December 11, 2012 | Written by: Martin Comeau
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I was recently asked to participate in a few HPC cloud projects which brought me back to my HPC cluster days. With my cloud experience of today it is quite clear to me that HPC and cloud share many attributes. HPC is cloud frankly, no doubt about it.
HPC cluster implementations are large deployments of compute nodes, traditionally commodity x86 servers that service large computational workloads found in research, manufacturing and healthcare sectors among others. All of this compute capacity is pooled together to offer supercomputing power to crunch huge datasets. Workloads that can take weeks to complete on stand-alone systems can be completed in days and sometimes hours.
As an example, let’s take a public research cluster and compare it to cloud (IaaS):
- Provisioning: Both cloud and HPC implementations need to offer rapid provisioning of resources to accommodate various and ever changing workloads. HPC environments tend to be bare metal deployments whereas cloud commonly utilizes a virtualized environment. HPC is all about performance and involving a hypervisor introduces an additional layer that can hinder performance. Both environments use tools to rapidly provision compute nodes or virtual servers.
- Multi-tenancy: Many research clusters will serve different tenants each requiring specific compute capacity and specific software stacks. Various job schedulers such as TORQUE and LSF will manage job queues and provide the necessary capacity based on specific criteria. Cloud implementations will also serve a multitude of clients and manage access to resources.
- Elasticity: Both HPC and cloud need to manage resource demands and provide a mechanism to release unused capacity to pending requests. Applications used to manage these environments may differ but the results are similar.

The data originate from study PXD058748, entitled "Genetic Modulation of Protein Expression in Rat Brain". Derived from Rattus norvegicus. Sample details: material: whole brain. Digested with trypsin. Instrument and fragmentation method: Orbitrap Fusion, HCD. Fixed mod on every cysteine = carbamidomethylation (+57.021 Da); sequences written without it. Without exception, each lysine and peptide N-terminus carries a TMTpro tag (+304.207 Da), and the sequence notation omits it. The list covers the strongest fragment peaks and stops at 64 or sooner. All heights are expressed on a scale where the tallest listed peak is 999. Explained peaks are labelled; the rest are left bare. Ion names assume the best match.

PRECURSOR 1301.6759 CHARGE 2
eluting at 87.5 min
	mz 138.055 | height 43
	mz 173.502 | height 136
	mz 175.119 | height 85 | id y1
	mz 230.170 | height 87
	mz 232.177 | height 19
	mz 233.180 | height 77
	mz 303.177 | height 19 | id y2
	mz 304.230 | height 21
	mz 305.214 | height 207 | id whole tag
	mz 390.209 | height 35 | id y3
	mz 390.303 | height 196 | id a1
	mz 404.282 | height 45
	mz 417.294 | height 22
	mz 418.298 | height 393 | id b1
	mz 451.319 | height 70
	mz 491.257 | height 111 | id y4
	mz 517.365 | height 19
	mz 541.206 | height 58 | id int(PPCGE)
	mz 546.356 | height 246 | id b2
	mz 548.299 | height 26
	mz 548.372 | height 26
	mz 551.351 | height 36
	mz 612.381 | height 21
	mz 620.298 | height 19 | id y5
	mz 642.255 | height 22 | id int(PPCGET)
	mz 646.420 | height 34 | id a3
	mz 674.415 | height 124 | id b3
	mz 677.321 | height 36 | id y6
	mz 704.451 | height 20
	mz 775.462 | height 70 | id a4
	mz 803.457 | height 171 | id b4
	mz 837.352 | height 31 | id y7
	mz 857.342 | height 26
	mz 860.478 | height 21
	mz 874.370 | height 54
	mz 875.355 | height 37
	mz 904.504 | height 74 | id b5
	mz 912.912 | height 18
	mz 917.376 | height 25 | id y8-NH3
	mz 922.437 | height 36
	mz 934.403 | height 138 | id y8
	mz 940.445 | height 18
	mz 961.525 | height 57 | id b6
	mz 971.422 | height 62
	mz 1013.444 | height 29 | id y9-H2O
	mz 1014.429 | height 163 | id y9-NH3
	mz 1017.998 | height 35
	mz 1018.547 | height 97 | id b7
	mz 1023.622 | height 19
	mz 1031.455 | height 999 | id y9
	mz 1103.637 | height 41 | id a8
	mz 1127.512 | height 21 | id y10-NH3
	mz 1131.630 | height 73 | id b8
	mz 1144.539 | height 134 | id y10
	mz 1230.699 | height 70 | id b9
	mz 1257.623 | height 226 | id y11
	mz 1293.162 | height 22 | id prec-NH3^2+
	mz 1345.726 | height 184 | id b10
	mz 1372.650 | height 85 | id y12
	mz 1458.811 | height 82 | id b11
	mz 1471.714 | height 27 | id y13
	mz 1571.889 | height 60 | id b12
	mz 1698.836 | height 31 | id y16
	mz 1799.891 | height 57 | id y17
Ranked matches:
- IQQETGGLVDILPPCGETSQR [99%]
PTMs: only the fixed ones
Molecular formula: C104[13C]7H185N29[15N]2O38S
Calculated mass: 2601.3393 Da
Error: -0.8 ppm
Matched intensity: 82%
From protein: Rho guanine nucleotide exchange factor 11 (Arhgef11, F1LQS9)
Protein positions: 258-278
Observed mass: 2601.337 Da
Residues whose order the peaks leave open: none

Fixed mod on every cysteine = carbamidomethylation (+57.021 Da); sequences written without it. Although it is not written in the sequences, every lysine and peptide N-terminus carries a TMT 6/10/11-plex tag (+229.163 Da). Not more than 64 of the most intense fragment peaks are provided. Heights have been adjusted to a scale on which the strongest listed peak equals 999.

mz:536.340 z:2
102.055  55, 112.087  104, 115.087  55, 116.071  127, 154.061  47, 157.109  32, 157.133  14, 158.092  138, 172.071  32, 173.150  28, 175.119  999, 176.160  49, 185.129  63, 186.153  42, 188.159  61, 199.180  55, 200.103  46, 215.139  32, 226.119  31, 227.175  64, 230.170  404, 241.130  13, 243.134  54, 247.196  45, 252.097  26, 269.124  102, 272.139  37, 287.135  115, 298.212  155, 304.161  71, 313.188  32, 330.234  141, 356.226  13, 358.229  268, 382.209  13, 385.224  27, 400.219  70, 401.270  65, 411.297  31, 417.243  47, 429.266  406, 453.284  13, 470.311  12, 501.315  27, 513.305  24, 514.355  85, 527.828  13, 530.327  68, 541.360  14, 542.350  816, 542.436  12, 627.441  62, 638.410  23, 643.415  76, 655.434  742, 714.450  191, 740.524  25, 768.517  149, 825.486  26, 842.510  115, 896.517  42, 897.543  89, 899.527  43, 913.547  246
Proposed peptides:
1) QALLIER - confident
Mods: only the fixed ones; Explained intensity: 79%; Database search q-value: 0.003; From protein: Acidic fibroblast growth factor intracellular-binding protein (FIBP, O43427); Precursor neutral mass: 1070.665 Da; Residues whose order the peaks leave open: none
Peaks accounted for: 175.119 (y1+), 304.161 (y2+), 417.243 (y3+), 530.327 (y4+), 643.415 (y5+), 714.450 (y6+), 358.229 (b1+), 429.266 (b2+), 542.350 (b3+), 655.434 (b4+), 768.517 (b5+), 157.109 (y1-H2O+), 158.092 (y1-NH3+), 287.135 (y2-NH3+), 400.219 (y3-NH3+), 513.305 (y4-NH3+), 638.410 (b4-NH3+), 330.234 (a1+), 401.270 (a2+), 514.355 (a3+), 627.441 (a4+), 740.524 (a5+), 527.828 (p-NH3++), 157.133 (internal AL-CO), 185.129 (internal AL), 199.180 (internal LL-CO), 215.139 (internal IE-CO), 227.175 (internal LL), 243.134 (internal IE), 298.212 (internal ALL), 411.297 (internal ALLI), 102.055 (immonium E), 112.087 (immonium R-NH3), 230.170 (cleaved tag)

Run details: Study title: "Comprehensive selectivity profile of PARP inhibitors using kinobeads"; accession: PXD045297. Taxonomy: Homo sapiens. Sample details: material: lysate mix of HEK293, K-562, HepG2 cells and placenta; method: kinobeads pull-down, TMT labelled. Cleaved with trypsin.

- Self-Service Portal: Cloud has the ability to offer a web based portal allowing users to request and ultimately provision capacity. HPC environments offer similar functionality however the standard is a mix of custom coded web portals or command-line based interfaces. Cloud usually offers a well-defined web based self-service portal to access capacity and issue service requests.
- I could go on however the biggest contrast resides in HPC being a niche environment, much of the management was left to Linux administrators relying on ad-hoc tools or open sources community based programs to run their clusters (xCAT as an example). With the advent of cloud management applications, much of these can be adapted to handle HPC clusters as well.
IBM acquired Platform Computing in January of 2012 and gained a rich suite of products that are targeted at the HPC community and other sectors. Building on these products, Platform has introduced various applications such as Platform Cluster Manager Advanced Edition (PCM/AE) and Platform Symphony.
PCM/AE manages multiple cluster environments and automates many of the administration functions. It offers a web portal to simplify the process of managing and requesting resources on one or many clusters. Symphony provides enterprise-class management for running distributed applications and big data analytics as well as a host of other functions.
Both of these products are a sample of tools that are available to automate and optimize the management of HPC clusters and offer cloud like functionality providing an improved and agile environment. Many of the existing HPC environments serve a multitude of clients and the need to simplify access is a priority. Another trend is to offer unused processing capacity to the private sector in order to re-coup some of the high costs involved in building HPC clusters. This type of service offering requires a robust and secure strategy to ensure data confidentiality and a minimum service level as clients are paying for the service.
With the advent of Cloud type HPC management tools, these types of services are now a possibility with much less effort than previously required.
For more information on IBM Platform products you can consult the following IBM Redbook: http://www.redbooks.ibm.com/redpieces/abstracts/sg248073.html?Open